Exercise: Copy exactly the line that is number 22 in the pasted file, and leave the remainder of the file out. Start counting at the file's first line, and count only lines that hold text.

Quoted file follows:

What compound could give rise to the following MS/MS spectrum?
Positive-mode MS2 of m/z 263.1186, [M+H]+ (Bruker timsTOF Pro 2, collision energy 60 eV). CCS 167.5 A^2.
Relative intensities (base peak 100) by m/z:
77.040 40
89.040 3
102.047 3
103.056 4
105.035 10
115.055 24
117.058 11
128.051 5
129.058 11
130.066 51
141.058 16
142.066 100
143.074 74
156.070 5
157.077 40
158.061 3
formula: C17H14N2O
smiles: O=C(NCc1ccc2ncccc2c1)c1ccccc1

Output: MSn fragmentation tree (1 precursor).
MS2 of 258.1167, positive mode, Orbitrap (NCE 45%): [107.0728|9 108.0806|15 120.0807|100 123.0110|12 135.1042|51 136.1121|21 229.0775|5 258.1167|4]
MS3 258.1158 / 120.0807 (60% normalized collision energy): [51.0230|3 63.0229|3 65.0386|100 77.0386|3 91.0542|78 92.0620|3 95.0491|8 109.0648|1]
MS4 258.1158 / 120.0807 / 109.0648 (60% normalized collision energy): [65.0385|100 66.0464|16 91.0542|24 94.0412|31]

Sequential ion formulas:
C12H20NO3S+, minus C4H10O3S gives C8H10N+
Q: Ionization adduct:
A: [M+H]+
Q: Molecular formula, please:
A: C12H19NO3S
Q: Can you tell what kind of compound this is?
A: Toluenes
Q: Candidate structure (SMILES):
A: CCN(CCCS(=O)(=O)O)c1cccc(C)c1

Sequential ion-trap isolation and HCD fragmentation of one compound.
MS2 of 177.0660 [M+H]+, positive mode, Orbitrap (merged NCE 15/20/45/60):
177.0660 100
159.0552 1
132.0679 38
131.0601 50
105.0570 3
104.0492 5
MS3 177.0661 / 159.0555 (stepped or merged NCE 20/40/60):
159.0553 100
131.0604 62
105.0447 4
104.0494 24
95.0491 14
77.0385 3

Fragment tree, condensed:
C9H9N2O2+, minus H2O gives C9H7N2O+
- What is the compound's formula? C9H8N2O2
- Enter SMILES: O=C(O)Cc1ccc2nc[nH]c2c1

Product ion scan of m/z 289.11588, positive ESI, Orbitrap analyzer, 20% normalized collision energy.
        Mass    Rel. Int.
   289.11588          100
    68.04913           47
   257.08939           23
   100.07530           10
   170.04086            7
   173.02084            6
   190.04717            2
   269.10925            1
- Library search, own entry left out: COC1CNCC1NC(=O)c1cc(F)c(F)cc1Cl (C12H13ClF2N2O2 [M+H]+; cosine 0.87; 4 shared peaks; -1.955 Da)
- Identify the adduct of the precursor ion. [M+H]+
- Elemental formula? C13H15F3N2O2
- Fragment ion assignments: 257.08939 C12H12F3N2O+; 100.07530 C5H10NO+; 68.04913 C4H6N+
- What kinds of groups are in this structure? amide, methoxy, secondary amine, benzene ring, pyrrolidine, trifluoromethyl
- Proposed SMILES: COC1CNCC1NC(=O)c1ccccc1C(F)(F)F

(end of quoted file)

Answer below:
Output: MSn fragmentation tree (1 precursor).